Homeownership: The Good, the Bad, and the Expensive - Rodgers & Associates

Homeownership: The Good, the Bad, and the Expensive

The median home price in the United States reached $454,900 at the end of the third quarter of 2022. That is an increase of 38% over the median home price before the start of the COVID pandemic.

Median Sale Price of Homes in the U.S.

2000$165,3002022 Q3$454,900
Source: Federal Reserve Bank of St. Louis

Homeown­ership is often lauded as a great way to build wealth. Many people believe owning a home has been their best investment. Consid­ering what has happened to home prices since 2020, is buying a home still a good idea? Has owning a home really been a good investment?

The housing market may be cooling off partly due to rising mortgage rates. Mortgage rates are a direct cost of homeown­ership, and the combi­nation of higher home prices and mortgage prices can deter buyers.

The U.S. has experi­enced many housing booms and busts—and some are quite severe. The bust in the 1990s was mainly caused by interest rates that rose to 14%. Defaults on subprime and high-risk mortgages fueled the housing bust of the 2000s. Home prices fell 36% from December 2005 to February 2012. The next housing bust could be just around the corner—or many years away.

There are good reasons to buy a home, but a personal home purchase should not be viewed as a strictly financial investment. A 38% increase over three years would be a reasonable return if it were net of expenses. However, there are costs to buying and selling homes: closing costs, taxes, insurance, title searches, and other fees at settlement. During ownership, you will be respon­sible for mortgage interest, real estate taxes, mainte­nance expenses, insurance, and more. Once all homeown­ership costs have been considered, you may find that your home has merely kept pace with inflation.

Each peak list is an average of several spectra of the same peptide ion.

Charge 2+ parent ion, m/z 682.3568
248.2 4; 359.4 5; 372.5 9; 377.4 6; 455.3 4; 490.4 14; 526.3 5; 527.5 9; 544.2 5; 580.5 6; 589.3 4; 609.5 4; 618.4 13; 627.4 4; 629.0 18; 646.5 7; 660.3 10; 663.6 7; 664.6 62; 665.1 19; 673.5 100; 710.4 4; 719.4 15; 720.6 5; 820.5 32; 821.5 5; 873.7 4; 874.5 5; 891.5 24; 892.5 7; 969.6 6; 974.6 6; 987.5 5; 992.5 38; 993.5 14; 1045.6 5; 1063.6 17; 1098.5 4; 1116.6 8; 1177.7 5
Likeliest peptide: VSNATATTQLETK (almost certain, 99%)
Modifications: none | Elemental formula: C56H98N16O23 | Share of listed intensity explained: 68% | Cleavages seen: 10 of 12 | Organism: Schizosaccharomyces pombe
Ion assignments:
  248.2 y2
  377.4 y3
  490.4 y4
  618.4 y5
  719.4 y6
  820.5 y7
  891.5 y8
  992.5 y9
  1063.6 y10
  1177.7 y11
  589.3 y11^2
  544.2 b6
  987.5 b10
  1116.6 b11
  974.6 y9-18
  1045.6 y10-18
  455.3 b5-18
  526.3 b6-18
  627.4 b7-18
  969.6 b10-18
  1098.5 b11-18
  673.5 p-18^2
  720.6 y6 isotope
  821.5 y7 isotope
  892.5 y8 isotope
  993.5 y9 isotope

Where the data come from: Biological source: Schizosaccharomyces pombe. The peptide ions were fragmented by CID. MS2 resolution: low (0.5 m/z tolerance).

Nobel laureate and Yale economics professor Robert Shiller collected data on homeown­ership showing the average home price has increased only 0.6% annually over the past 100 years on an inflation-adjusted basis.

According to Shiller’s research, during the housing market’s best 30 years (1976–2005), real price appre­ci­ation averaged only 2.2% per year. In the worst 30 years for housing (1895–1924), real price appre­ci­ation averaged a loss of 2% per year.

Shiller points out that homeown­ership comes with many costs, including mainte­nance, property taxes, insurance, and possibly private mortgage insurance (PMI) and HOA fees.

In a sense, a home is both an asset and a liability. You buy a house and can sell it at some point in the future as an asset. However, it is also a liability in that there are ongoing expenses. You will need to maintain the home in good condition for it to hold its value. The local government will levy real estate taxes against the property annually. When you eventually sell the house, more expenses will most likely be incurred at settlement, typically ranging from 2% to 6% of the purchase price.

Is the alter­native throwing your money away on rent? Renting a home can sometimes be less expensive than owning one. Consid­ering only the 2–6% costs to buy and another 2–6% to sell a home, you would need to hold onto the house for several years to break even.